60 of 64 people found the following review helpful
A modern "Apologia Pro Vita Sua",
This review is from: Return to Rome: Confessions of an Evangelical Catholic (Paperback)When Dr. Francis Beckwith announced that he was stepping down as President of the Evangelical Theological Society and returning to the Catholic Church of his youth, it caused quite a stir. Catholic and Evangelical blogs alike parsed every word and action of Dr. Beckwith, either rejoicing at his move or trying to divine the "real reason" behind his conversion. Now we can hear the full story in his book, "Return to Rome: Confessions of an Evangelical Catholic."
As a former Evangelical who converted to Catholicism over 15 years ago, I was eagerly anticipating Dr. Beckwith's book. I was especially intrigued that he continues to consider himself both Evangelical and Catholic, designations I've retained as well. Then when I saw that two former professors of mine - Dr. Edwin Yamauchi, a prominent Evangelical, and Dr. Scott Hahn, a prominent Catholic convert - had both endorsed this book, I knew I had to read it as soon as possible.
I was not disappointed. It was difficult to put this book down: personal, humorous, and engaging, "Return to Rome" is a marvelous account of one man's journey back to the faith of his fathers. Nothing in the book is new when it comes to doctrinal debates, although Dr. Beckwith's erudite style admirably adds to the Protestant-Catholic discussion. The real value in this book comes from Dr. Beckwith's charitable attitude towards his non-Catholic brothers and sisters, and his continued admiration for (and attachment to) all that is true and right within Evangelicalism. The danger for the convert is that he rejects not only the errors of his past, but that he also rejects even those things that are good and beautiful about his former way of life. Dr. Beckwith does not fall into this trap. He recognizes that Evangelicalism's emphasis on an intimate relationship with Christ and its love of the Bible are the proper attitude of all Christians, and in becoming Catholic, he does not jettison these impulses but instead is able to more fully live them out.
I recommend this book as highly as possible for both Catholics and Protestants. Catholics will of course be encouraged that such a great mind has returned to the Church, but they also can learn a lot about the deep love their separated brethren have for the Lord Jesus Christ and the Scriptures. Protestants can discover, in a non-polemical way, why it is that many of their intellectuals have joined the Catholic Church over the years. Any sincere Christian, regardless of their tradition, will be edified by the deep love this man has for the Lord, and will be supported in their own walk to serve Christ in a deeper way.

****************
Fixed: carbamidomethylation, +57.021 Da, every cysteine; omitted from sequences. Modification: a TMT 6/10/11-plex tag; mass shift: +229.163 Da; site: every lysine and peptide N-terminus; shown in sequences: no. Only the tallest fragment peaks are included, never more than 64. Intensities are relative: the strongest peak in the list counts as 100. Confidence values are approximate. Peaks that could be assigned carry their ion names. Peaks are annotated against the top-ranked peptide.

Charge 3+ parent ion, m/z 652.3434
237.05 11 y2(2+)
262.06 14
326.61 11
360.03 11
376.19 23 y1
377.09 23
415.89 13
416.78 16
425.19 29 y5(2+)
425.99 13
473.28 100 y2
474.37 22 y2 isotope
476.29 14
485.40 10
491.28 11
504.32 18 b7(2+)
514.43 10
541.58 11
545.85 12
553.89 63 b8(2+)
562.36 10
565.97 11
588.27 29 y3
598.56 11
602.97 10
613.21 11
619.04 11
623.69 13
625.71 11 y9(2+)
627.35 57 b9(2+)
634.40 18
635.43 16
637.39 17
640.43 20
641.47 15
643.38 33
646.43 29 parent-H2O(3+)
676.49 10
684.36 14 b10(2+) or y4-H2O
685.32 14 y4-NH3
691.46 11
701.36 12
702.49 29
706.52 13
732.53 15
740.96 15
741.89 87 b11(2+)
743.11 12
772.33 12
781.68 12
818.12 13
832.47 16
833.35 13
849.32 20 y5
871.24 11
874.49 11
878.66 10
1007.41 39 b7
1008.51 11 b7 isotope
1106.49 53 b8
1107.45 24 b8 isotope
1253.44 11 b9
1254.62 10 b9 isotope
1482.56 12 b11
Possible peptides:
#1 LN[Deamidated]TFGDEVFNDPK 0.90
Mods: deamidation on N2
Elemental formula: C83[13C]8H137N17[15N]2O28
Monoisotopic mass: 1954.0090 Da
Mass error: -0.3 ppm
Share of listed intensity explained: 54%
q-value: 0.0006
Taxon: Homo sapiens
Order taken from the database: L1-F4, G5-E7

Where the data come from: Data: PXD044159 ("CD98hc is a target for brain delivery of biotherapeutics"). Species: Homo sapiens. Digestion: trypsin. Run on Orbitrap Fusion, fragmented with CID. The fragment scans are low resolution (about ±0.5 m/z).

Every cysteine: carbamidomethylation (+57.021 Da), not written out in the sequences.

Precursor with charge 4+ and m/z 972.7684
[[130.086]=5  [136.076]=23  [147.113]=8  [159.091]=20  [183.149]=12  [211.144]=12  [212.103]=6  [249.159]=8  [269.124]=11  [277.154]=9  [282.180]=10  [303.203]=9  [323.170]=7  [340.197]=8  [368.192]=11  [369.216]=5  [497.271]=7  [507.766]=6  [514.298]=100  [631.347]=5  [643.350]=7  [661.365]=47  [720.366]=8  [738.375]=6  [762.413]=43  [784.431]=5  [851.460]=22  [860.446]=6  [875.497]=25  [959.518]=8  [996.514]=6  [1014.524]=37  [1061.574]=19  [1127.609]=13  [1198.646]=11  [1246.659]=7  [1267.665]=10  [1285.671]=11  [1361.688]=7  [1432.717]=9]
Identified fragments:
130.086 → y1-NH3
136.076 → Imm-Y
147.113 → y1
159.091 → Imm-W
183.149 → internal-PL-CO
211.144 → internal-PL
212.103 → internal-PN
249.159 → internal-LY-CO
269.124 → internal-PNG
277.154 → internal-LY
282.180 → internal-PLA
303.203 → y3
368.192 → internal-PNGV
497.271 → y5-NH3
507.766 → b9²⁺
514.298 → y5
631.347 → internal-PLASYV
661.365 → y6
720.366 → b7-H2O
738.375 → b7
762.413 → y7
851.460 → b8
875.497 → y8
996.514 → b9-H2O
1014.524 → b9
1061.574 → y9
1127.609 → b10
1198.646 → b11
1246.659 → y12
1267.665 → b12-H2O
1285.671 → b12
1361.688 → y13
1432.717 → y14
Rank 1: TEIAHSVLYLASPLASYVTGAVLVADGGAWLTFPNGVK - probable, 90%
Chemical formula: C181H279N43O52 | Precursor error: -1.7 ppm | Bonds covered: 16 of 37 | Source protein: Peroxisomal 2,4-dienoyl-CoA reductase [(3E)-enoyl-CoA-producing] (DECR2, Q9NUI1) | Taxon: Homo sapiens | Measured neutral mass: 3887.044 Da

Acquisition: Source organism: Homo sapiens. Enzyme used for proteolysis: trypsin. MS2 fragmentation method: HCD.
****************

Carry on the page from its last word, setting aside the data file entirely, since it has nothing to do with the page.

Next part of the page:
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Initial post: Nov 4, 2010 12:46:34 PM PDT
We read the book out loud, and initially the author seemed engaging, but I totally differ with this review. Sadly, this slim book was not particularly inspiring or spiritual. Beckwith describes a "proof-text" conversion that could have occurred anytime he went to a library and read historical theology. As well, there are an astonishing number of typos, as in: "my mother - a vivacious reader" p. 32; does he not mean voracious? They may sound similar, but the meanings are quite different. Here's another: "two days latter I resigned" p. 118. In long-winded discussions on justification, the author fails to elaborate the historical problems with the Catholic Church at the time of Martin Luther and the Reformation. He describes some of the failings of the post Vatican II Church, but does not reveal the condition of the current Church. The book reads like a rushed apology/argument with his ex-ETS peers, rather than what it actually feels like from the inside out to change, grow, or evolve in faith. Did his wife Frankie go through RCIA? Do they have children? If so, what about them? Did he attend Mass with his grandmother? The guy actually brags that during college, his grandmother still cleaned his room for him, and "she said, You know, Lincoln freed the slaves." I answered, But not the Italian ones" p. 52. Again, a revealing look at the lack of maturity here, the author remains proud enough of his quip to share it with us.
None of this journey feels real, it's all a head case. Where is Jesus is all this? By the end of the book, the self-involved writer still does not get the Eucharist: "Although many Catholics acquire a deeper walk with God through the Real Presence of Christ in the Eucharist, I have found confession to be the place in which I experience the gratuitous charity of our Lord at its fullest" p. 129. Well, in confession, he can talk about himself at least. Beckwith never states much about his relationship with Jesus. Why did Beckwith really move away from Protestantism? This is just another Boomer-lite narcissist indulgence: Beckwith actually believes that his remaining in ETS would have "produced fissures in the growing collaboration and fellowship between Catholics and Protestants in the United Stated and abroad" p. 118. Oh really? A worldwide fissure because of one hot-house academic revert? I don't think so.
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